No scholarship, no football: running back quits


KJ Hall announced Aug. 29 via Instagram that he is leaving BYU football for reasons unrelated to physical health.

“You’re never ready to move on past something that you love and have committed so much of your life to. But, I don’t want anyone to be confused, I have chosen to leave the game at this point for reasons unrelated to my physical health,” Hall wrote.

Hall played for Maple Mountain High School before playing for the Cougars. Hall rushed 390 yards in his two seasons with BYU, had 65 carries and finished with three touchdowns.

The former BYU running back decided to hang up his cleats after three seasons of play at BYU. He still had another year of eligibility but chose to pursue other avenues in his life.

Hall is responsible for the longest run of the 2017 season, although he faced injuries during the season. Against San Jose State, Hall had a 75-yard run that ignited the crowd and proved to be one of the most electrifying plays in the season.

Hall did not leave the program due to BYU. He said he loves the school and loves the atmosphere on campus. Hall said he chose BYU due to the positive influence it brings its student-athletes.

“BYU provided me the opportunity to do something I love to do at the highest level, and I knew the people who would be involved were very high-standard individuals who would only push me to be a better person and challenge myself daily. It truly is the best university on the planet,” Hall said.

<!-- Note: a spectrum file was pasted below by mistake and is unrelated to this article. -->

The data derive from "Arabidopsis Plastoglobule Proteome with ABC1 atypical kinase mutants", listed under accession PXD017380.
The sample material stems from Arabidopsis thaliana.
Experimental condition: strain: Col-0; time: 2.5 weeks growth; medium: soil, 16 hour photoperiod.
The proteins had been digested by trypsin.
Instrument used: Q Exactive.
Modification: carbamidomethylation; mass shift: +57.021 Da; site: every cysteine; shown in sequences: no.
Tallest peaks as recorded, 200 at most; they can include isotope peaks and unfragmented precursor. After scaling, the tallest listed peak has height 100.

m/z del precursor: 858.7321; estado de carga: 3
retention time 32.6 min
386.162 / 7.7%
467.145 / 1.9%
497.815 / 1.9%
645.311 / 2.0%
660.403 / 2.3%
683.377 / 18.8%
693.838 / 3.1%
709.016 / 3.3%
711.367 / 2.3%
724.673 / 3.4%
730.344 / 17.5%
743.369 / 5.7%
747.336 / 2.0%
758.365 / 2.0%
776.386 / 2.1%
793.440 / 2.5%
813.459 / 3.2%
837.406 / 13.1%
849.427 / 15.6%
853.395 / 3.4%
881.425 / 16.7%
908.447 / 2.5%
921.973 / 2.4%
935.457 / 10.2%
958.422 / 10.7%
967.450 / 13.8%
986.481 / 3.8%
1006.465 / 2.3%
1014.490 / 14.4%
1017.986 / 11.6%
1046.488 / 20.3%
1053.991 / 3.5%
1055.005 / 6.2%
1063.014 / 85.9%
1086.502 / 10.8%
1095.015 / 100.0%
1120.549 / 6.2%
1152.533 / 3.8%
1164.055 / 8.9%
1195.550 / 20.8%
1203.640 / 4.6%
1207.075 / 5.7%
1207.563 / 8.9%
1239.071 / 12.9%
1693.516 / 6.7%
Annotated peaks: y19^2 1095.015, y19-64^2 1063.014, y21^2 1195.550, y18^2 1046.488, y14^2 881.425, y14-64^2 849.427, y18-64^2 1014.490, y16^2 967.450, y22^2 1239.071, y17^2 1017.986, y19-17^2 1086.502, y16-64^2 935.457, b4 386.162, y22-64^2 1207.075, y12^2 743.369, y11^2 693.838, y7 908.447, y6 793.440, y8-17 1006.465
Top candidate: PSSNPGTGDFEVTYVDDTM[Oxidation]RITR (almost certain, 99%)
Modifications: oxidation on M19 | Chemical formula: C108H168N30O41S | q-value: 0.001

The team and family were also bright spots in Hall’s BYU experience.

Hall played with his brother Jaren on the team. Jaren recently returned from a mission for The Church of Jesus Christ of Latter-day Saints and is a quarterback on the team. BYU football seems to run in the family as Hall’s dad also played at BYU in 1992.

Hall’s decision to leave the football team boiled down to time and not having an athletic scholarship. He explained that it is very difficult to succeed in the collegiate game without a scholarship.

“There was no way for me to take care of my family as I should, both financially and spending the time they deserve with them, excel at school, and play the game how I know it should be played and at the level I wanted to play at,” Hall said.

Walk-on and non-scholarship athletes are expected to put forth the same amount of effort and time as other players without receiving the same benefits of a scholarship.

Although playing college football will not be the main focus in Hall’s life, he said he is looking forward to continuing his schooling and succeeding academically.

“I am planning on finally finding an area of employment — most likely in the medical field — that I want to go into and begin to focus more on my education,” Hall said.

Hall said his family is a huge part of his life, and he said wants to give his due diligence to his family.

“I’d like to help my little brother Kyson, who is an outstanding athlete, develop into the type of player that he wants to be. Also mostly spend lots of time with my wife and my son, Kingston,” Hall said.

While Hall is leaving, he wished his fellow teammates success in their upcoming season.

“I want to wish my brothers luck this week and year as they go to battle and right the ship!!” Hall wrote.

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